After the California Gold Rush, many a forty-niner decided to forsake the gold pan for a plow, sending for plants from the east coast. It’s likely that Zinfindal was included in a shipment around 1852 and by 1859 was documented to be grown in both Napa and Sonoma. In 1862, the same year that Haraszthy’s book was published, the Sonoma Horticultural Society gave a bottle of Zinfindal to a French winemaker at a California winery who proclaimed it “a good French claret.”

Still, Zinfandel was used to make jug wines in the early years and favored by the California winemakers of Italian decent. It reminded them of the wines from Sardinia, Sicily or Puglia. With good reason.

In the early 1990’s, the mysterious Zinfandel was finally DNA fingerprinted. It was found to be the Primitivo grape of southern Italy. But even that was disputed when an ancient Croatian variety, Crljenak Kastelanski, was confirmed to be – through DNA fingerprinting – genetically identical to Zinfandel.

It turns out that Crljenak Kastelanski and Primitivo are related, sort of like twins. Triplets if you count Zinfandel. But differences in vine vigor and cluster size separate Zinfandel from its genetic twins. Other differences such as soil, rainfall and winemaking combine to give Zinfandel its own truly American style.

U.S. regulations stipulate that on wine labels, Zinfandel and Primitivo be identified separately. Thankfully, there is no danger of having to learn how to pronounce Crljenak Kastelanski on an American wine label.

Today, Zinfandel is California’s third most widely planted grape in 45 of the 58 counties. In 2014, total acreage planted to Zinfandel was 47,827 with San Joaquin topping the charts at 18,718. Sonoma had 5,260 acres; Amador brought up third place with 2,055, Mendocino had 1,930 and Napa, a mere 1,497 acres.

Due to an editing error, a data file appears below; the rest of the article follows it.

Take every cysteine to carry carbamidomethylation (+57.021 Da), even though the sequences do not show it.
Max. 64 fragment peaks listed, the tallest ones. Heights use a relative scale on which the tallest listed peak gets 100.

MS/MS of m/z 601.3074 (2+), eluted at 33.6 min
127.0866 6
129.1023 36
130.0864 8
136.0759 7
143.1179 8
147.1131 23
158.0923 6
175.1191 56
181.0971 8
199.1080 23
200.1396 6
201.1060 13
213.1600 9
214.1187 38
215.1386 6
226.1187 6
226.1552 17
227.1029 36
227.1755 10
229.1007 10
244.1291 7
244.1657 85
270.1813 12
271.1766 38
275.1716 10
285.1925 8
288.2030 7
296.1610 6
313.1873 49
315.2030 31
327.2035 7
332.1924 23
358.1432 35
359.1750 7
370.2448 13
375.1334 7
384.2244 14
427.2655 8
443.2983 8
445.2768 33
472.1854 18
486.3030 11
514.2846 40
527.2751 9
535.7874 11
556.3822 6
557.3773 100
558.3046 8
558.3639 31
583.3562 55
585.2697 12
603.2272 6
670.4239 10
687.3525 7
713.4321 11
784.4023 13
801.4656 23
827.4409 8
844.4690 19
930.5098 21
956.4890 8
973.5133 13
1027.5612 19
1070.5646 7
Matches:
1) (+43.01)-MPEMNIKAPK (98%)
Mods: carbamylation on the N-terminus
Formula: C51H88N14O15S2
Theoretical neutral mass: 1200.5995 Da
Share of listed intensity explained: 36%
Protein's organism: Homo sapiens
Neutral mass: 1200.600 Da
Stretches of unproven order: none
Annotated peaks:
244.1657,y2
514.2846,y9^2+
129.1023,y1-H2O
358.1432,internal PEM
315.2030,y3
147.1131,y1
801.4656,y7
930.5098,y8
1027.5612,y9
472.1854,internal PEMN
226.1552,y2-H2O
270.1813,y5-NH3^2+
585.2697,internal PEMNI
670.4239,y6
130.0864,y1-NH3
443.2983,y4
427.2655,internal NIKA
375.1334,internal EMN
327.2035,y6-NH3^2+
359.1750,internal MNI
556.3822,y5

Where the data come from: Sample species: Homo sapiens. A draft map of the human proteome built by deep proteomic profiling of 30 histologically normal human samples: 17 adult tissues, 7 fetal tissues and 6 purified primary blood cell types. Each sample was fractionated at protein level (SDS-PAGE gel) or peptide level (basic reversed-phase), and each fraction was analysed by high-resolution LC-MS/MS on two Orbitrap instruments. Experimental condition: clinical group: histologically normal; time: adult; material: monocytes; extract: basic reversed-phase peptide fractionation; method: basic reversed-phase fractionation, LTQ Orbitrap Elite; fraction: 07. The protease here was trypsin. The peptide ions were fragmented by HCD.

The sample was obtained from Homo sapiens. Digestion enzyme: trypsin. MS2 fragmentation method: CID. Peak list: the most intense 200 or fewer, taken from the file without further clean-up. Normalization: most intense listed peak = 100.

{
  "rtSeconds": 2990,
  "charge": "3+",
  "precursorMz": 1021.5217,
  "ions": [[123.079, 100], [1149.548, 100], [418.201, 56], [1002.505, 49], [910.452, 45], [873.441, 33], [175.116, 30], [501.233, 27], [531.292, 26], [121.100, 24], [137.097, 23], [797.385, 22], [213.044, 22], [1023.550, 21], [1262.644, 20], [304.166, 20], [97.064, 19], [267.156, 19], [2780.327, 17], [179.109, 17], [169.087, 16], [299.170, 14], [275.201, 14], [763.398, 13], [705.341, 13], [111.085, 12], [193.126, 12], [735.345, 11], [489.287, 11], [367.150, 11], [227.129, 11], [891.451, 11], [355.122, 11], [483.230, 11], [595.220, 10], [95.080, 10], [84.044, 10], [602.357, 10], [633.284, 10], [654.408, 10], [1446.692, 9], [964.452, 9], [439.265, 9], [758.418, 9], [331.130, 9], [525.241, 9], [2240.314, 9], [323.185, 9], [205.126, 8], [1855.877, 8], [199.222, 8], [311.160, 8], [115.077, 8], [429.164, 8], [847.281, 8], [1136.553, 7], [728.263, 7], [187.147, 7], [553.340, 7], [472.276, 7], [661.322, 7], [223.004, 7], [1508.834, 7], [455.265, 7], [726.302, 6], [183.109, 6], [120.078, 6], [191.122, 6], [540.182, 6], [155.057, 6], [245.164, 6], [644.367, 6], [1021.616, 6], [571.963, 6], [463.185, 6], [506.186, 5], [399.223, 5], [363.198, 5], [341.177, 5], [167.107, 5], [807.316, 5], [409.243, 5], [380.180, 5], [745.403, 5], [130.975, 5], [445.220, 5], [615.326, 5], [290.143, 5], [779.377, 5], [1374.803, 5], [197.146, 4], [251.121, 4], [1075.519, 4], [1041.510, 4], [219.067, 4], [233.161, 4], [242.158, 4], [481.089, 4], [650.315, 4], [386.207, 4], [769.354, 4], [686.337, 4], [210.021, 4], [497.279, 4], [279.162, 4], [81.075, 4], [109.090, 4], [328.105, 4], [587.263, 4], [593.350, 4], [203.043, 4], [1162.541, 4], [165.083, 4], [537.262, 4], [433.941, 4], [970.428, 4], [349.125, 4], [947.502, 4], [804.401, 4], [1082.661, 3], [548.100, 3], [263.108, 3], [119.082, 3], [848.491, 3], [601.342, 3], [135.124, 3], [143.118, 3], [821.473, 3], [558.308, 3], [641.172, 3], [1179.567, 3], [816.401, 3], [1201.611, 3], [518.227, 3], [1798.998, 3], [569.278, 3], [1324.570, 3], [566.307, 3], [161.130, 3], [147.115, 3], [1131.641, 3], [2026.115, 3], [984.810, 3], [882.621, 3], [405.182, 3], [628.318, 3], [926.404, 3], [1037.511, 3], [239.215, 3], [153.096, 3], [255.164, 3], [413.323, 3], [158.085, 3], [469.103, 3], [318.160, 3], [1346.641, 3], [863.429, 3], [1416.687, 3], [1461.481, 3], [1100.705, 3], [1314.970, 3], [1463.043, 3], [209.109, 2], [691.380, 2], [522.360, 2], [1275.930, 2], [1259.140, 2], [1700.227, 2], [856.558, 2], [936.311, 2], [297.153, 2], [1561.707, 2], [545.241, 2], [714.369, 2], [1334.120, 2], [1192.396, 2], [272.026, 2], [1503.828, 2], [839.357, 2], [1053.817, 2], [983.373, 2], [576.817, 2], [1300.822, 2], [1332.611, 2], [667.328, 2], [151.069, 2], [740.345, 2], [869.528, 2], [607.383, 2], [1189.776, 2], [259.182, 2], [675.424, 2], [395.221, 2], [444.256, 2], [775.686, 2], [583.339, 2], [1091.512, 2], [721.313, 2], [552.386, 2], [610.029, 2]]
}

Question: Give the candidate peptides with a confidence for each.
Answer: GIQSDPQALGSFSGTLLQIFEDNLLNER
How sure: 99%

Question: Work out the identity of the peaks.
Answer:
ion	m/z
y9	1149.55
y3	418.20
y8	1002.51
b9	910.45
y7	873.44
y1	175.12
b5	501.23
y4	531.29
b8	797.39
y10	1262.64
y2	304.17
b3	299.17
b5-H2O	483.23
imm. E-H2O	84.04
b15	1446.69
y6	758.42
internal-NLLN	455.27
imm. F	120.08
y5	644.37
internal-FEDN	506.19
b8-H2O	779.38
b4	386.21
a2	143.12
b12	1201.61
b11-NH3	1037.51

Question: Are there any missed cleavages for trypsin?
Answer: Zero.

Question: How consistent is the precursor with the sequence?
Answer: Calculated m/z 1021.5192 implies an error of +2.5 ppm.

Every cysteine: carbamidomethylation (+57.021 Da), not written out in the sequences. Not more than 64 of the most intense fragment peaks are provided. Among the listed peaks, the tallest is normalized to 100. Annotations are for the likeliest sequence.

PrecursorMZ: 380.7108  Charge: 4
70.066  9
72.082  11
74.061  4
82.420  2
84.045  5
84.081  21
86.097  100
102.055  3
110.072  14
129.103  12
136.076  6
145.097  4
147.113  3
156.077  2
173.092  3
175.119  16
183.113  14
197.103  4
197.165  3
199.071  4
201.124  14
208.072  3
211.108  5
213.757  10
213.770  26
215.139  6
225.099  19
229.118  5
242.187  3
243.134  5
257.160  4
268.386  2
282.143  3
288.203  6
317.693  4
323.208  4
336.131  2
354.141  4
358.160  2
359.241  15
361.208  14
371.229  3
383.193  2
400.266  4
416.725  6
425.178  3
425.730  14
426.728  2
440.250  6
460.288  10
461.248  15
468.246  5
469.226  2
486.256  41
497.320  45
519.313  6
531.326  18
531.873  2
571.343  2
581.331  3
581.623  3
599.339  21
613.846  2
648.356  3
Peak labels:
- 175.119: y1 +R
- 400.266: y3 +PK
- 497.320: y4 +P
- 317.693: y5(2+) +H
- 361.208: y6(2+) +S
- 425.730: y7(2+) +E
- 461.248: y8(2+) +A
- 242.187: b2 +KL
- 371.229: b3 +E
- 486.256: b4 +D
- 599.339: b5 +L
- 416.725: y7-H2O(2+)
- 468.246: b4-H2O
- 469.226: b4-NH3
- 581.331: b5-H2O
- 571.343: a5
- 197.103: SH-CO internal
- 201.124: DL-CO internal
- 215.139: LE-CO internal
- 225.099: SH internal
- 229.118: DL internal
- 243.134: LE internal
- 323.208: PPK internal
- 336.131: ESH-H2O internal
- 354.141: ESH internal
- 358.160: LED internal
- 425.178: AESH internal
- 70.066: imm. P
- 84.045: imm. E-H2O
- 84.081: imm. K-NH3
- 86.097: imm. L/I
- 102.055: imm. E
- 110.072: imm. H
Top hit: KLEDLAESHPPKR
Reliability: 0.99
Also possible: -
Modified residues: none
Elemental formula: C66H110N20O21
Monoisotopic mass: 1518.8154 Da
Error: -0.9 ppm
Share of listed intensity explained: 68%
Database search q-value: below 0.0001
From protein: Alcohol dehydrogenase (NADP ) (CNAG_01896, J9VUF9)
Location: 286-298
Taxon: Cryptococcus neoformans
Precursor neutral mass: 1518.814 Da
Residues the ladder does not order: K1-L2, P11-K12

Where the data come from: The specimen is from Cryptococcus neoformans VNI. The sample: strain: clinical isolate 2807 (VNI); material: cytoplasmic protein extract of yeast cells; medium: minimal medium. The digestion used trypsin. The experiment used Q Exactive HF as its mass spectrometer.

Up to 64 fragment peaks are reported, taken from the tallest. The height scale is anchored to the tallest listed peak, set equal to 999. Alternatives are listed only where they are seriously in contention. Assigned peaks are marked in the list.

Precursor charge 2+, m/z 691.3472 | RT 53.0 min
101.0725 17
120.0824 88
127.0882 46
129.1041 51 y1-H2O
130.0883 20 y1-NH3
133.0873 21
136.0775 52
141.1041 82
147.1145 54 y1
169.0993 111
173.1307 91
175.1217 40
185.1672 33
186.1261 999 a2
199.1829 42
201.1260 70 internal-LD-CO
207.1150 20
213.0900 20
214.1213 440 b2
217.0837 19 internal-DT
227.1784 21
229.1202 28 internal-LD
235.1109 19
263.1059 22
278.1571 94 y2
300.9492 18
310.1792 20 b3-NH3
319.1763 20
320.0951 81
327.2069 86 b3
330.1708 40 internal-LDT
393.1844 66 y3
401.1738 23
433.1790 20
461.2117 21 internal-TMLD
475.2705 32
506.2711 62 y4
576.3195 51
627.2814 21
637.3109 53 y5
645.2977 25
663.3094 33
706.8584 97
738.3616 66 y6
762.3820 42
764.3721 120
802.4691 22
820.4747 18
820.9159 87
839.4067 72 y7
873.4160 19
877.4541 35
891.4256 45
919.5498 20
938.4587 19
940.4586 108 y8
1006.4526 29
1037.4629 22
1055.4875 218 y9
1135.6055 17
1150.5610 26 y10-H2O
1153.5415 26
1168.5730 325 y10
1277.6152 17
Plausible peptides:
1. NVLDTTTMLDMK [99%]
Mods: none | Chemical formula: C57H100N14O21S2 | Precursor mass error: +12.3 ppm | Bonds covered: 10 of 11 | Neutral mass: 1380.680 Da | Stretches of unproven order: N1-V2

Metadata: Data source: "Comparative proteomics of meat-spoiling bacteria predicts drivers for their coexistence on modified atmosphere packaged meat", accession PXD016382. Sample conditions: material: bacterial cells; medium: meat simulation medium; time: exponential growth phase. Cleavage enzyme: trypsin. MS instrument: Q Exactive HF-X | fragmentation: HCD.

Over 100 years later, California Zinfandel has more than 4,800 labels. A majority of the grapes, though, are used to make White Zinfandel. White Zinfandel at 35 million cases continues to outsell red Zinfandel.

Over the past thirty years, it has developed into one of California’s best reds. However, depending on climate and producer, there are so many different styles ranging from big, rich, ripe, high-alcohol, spicy, smoky, concentrated, and intensely flavored to a light, fruity rose.

The best Zinfandel, for my palate, are not the pink ones.  However, a very long time ago, in the middle of the Atlantic Ocean, with no other wine on the boat, I drank some Sutter Home White Zinfandel. It tasted delicious out there in the middle of the ocean with no store within miles.

But I’ve had many more bottles of the big, full-bodied, robust, rich, intensely flavored Zins that have stained my teeth to look like a geisha’s.

Some of my favorites that come to mind are Cline in southern Sonoma. They have acres of old, Old Vines. Their Oakley vineyards are dry-farmed and head-pruned, as they were a century ago. Hot sun, sandy soil, and cool evening air from the Sacramento and San Joaquin Rivers produce a stunning, concentrated wines.

Also in Sonoma, Dry Creek  Vineyards owns Beeson Ranch, old vineyard dating back to 1896. This head-pruned, dry farmed property produces a very delicious claret style Zinfandel.

Martinelli Winery has been farming the valley since 1880. They specialize in small single lots of great wine. The wines are fermented with naturally occurring yeasts, and kept in barrel for 10 months. They are unfiltered and unfined, and only racked before bottling. This is an intense Zin.

I’ve followed the footsteps of Ridge, who bottle read-ridgevineyard designated Zinfandels. Ridge began in 1886 with 180 acres in the Santa Cruz Mountains. That was done in by prohibition but they reappeared with new ownership and wine in 1962. Winemaker Paul Draper has an unbroken record of hits with his Zinfandels. Look for Geyserville, Lytton Springs, Dusi Ranch, Pagani and Three Valleys. The wine labels are an oenological education for sommelier wannabes.